The U.S. National Hurricane Center says Tropical Storm Elsa came ashore late Wednesday morning (local time) on Florida’s northwest coast, bringing a storm surge and heavy rain but sparing the region hurricane force winds.
After briefly intensifying once again to hurricane strength late Tuesday, Elsa weakened overnight as it approached the western Florida coastline.
The hurricane center said the storm came ashore in Taylor County, about 83 kilometers southeast of Tallahassee. At last report, the storm had maximum sustained winds of about 100 km per hour and forecasters expect it to move to the north-northeast over the course of the next 24 hour.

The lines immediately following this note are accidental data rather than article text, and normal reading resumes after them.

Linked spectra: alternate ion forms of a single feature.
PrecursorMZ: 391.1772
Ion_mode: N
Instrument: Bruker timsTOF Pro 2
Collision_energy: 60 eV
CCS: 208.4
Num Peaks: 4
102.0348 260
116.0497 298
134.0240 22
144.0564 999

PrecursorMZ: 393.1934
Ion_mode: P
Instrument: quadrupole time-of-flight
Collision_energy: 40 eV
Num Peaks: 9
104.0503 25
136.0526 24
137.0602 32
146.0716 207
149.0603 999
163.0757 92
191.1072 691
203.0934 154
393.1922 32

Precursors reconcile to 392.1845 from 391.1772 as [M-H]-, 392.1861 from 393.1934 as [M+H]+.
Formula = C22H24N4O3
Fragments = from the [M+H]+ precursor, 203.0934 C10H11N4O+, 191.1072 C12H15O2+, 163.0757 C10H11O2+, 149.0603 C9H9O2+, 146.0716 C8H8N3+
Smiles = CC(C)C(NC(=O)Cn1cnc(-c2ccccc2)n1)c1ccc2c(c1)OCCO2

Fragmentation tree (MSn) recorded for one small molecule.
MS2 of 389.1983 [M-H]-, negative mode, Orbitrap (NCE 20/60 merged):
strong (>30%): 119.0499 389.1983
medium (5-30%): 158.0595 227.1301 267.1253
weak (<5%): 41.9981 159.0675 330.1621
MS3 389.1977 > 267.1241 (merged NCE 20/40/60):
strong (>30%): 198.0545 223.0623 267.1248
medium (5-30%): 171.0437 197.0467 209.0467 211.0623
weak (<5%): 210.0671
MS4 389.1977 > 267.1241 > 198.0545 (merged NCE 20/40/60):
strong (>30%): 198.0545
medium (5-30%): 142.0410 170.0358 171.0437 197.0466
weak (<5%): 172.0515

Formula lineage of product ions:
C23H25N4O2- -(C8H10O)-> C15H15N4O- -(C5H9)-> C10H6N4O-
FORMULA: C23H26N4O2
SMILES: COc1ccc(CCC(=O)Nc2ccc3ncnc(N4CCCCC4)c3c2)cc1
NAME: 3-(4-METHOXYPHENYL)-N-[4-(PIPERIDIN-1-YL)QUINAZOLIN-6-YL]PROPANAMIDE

The track has it moving across the southeastern and mid-Atlantic United States through Thursday, where tropical storm watches have been issued.
The storm is expected to bring heavy rain, possible flooding and the chance of tornados and severe thunderstorms.
In comments to the media, Florida Governor Ron Desantis said the area where the storm came on shore is lightly populated and no serious damage or injuries were reported. He said the state is fortunate because the situation is better than it looked three days ago and the impact is likely to be less severe than had been feared.
The Associated Press reports about 26,000 people were without power in western and northwestern Florida.
Elsa swept over Cuba’s southcentral coast Monday, bringing strong winds, heavy rains and storm surges.
Cuban officials said they had evacuated 180,000 people from homes in flood-prone areas.
The Associated Press and Reuters News services contributed to this report.